Even though I grew up in Oahu, and return every year, I continue to be captivated by its uniqueness. My Oahu is a blend of culturally rich places, off-the-beaten-track cafes and some once-private locations that are now carefully shared with visitors. To truly experience Oahu as a "kamaaina" (native) and not as a "malahini" (visitor), I encourage convention-goers to check out these special places.
Visit the Royal Mausoleum, considered Oahu's most sacred burial ground and the resting place for the Kamehameha and Kalakaua Hawaiian royal families. Address: 2261 Nuuanu Ave., Honolulu; (808) 536-7602.
Watch a cliff-diving show at Waimea Falls Park, an 1,800-acre park with a 45-foot waterfall. Address: 59-864 Kamehameha Highway, North Shore; (808) 638-8511.
Take in lush rain forest on a drive on the Old Pali Highway. One waterfall appears upside down because strong winds drive the water upward.
Bargain shop for aloha shirts at Savers, a local thrift store. Address: 1505 Dillingham Blvd. #1, Honolulu; (808) 842-0061; www.savers.com.
Watch the torch-lighting ceremonies at the Kuhio Beach Hula Mound every evening at 6:30 p.m. Address: Intersection of Uluniu Ave. and Kalakaua Ave., Honolulu.
Visit the Kukaniloko Birthstones State Monument, a site where royal women were taken to give birth on flat stones. Address: Intersection of Kamehameha Highway (Hwy. 99) and Whitmore Ave., Wahiawa; (808) 587-0300.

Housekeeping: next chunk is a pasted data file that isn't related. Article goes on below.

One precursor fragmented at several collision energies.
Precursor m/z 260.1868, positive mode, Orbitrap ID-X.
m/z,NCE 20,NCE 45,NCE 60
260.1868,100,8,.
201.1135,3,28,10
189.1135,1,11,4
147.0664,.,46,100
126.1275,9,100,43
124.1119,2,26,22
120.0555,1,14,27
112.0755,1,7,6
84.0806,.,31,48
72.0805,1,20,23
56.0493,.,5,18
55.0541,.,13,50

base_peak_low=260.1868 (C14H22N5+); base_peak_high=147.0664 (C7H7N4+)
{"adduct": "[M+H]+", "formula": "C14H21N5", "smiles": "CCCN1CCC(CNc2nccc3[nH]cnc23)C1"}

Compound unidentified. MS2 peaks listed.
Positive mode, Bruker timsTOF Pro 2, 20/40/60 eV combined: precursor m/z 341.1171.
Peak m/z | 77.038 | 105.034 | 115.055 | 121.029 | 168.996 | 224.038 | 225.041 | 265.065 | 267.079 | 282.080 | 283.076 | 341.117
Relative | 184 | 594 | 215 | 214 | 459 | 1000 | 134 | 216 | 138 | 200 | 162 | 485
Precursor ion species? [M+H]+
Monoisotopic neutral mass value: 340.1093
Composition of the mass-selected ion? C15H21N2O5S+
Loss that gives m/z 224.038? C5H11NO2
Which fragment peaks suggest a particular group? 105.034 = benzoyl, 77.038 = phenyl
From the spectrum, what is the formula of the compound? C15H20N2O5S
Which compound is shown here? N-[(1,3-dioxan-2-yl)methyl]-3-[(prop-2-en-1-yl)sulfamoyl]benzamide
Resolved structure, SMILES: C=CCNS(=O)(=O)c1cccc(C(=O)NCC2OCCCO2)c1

Eateries to enjoy
Have a traditional plate lunch at the L&L Drive-Inn. There are 40 locations throughout Honolulu, with reasonable prices that make them local favorites. Plate lunches consist of a main course--ranging from teriyaki chicken to saimin (noodles in soup) to beef stew--served with two scoops of rice and macaroni salad.
Order the house-specialty garlic chicken at Mitsu-Ken Okazu and Catering, an okazuya--or Japanese delicatessen. The restaurant closes once the food runs out, or by 1 p.m. Address: 1223 N. School St., Honolulu; (808) 848-5583.
Grab a quick plate lunch between sessions at You Hungry?, located across the street from the Hawaii Convention Center. Address: 1695 Kapiolani Blvd., Honolulu.
Order vegetarian dim sum at Legends Vegetarian Restaurant, located in the Chinatown Cultural Center, 100 N. Beretania, #109, Honolulu; (808) 532-8218.
Dine alongside a 280,000-gallon, two-story aquarium at any of the three restaurants at the Pacific Beach Hotel. The aquarium is home to nearly 400 fish. Address: 2490 Kalakaua Ave., Honolulu; (808) 922-1233.
Try guava, haupia or dobash cakes with coffee for breakfast at Zippy's, a diner-type restaurant with 18 locations throughout Oahu.
Sample the malasadas--Portuguese yeast donuts--straight out of the fryer at Leonards Bakery. Address: 933 Kapahulu Ave., Honolulu; (808) 737-5591.
Eat traditional Hawaiian fare--everything from laulau, a dish of pork and taro leaves baked in ti-leaf wrap, to lomi lomi salmon--at Helena's Hawaiian Food, a Honolulu institution. Address: 1240 N. School St., Honolulu; (808) 845-8044.
Eat dinner in thatched huts amidst fishponds and greenery at Willows Restaurant. The restaurant is located over lava tubes that formed natural caverns, which brought fresh water springs from the mountains to the property's pools. Address: 901 Hausten St., Honolulu; (808) 952-9200.
Cool off with a half-pineapple, half li hing mui-flavored shave ice cone at Waiola Store. Address: 2135 Waiola St., Honolulu; (808) 949-2269.